E3 2010: Hands-on with God of War: Ghost of Sparta

Kratos' next PSP monster-stomp already looks as brutal as its full-sized predecessors

Like its tireless, rage-fueled protagonist, the God of War franchise shows no signs of letting up anytime soon. Just three months after his series seemingly ended with God of War III, angry bald murder machine Kratos is back again for a second PSP side-story, God of War: Ghost of Sparta. An interquel set between the first and second games, Ghost of Sparta follows Kratos after he%26rsquo;s anointed as the new god of war, and will apparently reveal exactly what happened to make him take out his endless fury on the Olympian gods he once served. (Other than, you know, being tricked into killing his own family and then messily betrayed by Zeus.)

The demo we played began, like the first game did, on a ship under attack by a massive sea monster. Apparently, Kratos is trying to get to the city of Atlantis %26ndash; not yet sunk %26ndash; and this doesn%26rsquo;t sit well with Scylla, one of Greek mythology%26rsquo;s most iconic sea-horrors. Here, she%26rsquo;s a massive, lizardlike creature with a woman%26rsquo;s body, six breast-like lumps down her front that house giant, ground-slamming tentacles and a head that looks like an uglier version of the Basilisk from the last PSP GoW outing, Chains of Olympus.

It%26rsquo;s not until a few minutes into the demo that Scylla rears her (very) ugly head, however. When it begins, Kratos stands on his ship%26rsquo;s deck during a heavy storm, a scene that packs in a surprising amount of detail for a PSP title. Apart from the heavy wind and rain, the sea visible in the background looks convincingly turbulent, as waves crash over the side of the ship, lightning flashes and a few other, smaller (but still fully modeled) boats get tossed around in the distance. And all this was happening while several trident-wielding fish-men moved in to attack Kratos.

Combat in Ghost of Sparta is more or less the same as it%26rsquo;s ever been, with Kratos%26rsquo; chained Blades of Athena cutting whiplike arcs through enemies, but there are a few new additions. Most significant right off the bat is the Hyperion Charge, a move that enables Kratos to tackle his enemies, straddle them, beat their faces in, stab them and then either hurl them at their friends, or simply rip off chunks of their bodies.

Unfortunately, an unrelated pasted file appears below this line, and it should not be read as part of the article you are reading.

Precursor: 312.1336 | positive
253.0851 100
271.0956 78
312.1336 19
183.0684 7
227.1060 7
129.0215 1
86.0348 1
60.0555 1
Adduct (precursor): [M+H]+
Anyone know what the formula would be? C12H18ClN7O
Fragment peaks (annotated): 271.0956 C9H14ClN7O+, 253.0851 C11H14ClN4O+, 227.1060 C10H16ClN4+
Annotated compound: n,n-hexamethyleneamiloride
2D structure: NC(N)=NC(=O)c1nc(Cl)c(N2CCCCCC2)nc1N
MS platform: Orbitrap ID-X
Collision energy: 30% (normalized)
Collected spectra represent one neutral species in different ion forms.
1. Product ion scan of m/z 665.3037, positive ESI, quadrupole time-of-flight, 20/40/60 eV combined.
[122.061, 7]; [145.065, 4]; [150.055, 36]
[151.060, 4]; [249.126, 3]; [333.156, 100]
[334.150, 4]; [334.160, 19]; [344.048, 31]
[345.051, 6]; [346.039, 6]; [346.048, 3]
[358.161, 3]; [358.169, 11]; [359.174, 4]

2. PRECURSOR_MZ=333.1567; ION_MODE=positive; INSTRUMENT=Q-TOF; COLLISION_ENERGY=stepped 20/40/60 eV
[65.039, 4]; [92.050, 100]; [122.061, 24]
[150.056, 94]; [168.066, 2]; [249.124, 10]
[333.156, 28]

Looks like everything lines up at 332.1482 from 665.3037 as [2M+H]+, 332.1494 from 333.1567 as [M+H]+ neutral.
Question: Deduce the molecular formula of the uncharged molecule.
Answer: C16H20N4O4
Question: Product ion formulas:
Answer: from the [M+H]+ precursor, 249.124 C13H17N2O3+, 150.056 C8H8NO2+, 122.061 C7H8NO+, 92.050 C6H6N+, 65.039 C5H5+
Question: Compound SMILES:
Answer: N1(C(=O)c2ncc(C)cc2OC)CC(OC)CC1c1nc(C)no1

He%26rsquo;s also able to pull off some impressive throws, like ripping a fish-man%26rsquo;s arm off and stabbing him with his own trident. We%26rsquo;re told the game will also feature new %26ldquo;navigation moves%26rdquo; %26ndash; which apparently means the ability to climb and/or swing with grappling hooks %26ndash; that the series has never seen before.

Kratos can also use at least one completely new weapon this time around: a Spartan shield and spear. For the record, this is the first time in God of War history that Kratos, a Spartan, has actually used the equipment that was standard-issue for Spartan warriors. With the shield and spear equipped, Kratos can move (slowly) while blocking, slam enemies with the shield, stab and slash with the spear or hurl it like a javelin into enemies. It%26rsquo;s an unusually versatile weapon, and is kind of a radical shift from the close-quarters secondary weapons Kratos usually carries around. (It%26rsquo;s also more immediately interesting than the big Gauntlet of Zeus he lugged through Chains of Olympus.)

Of course, it wouldn%26rsquo;t be a God of War without magical backup attacks, which Kratos was able to unleash in the demo once he%26rsquo;d found the Eye of Atlantis. A relic associated with Poseidon, the eye can emit chain lightning that leaps between enemies, eventually vaporizing them if you keep it up for long enough.


After graduating from college in 2000 with a BA in journalism, I worked for five years as a copy editor, page designer and videogame-review columnist at a couple of mid-sized newspapers you've never heard of. My column eventually got me a freelancing gig with GMR magazine, which folded a few months later. I was hired on full-time by GamesRadar in late 2005, and have since been paid actual money to write silly articles about lovable blobs.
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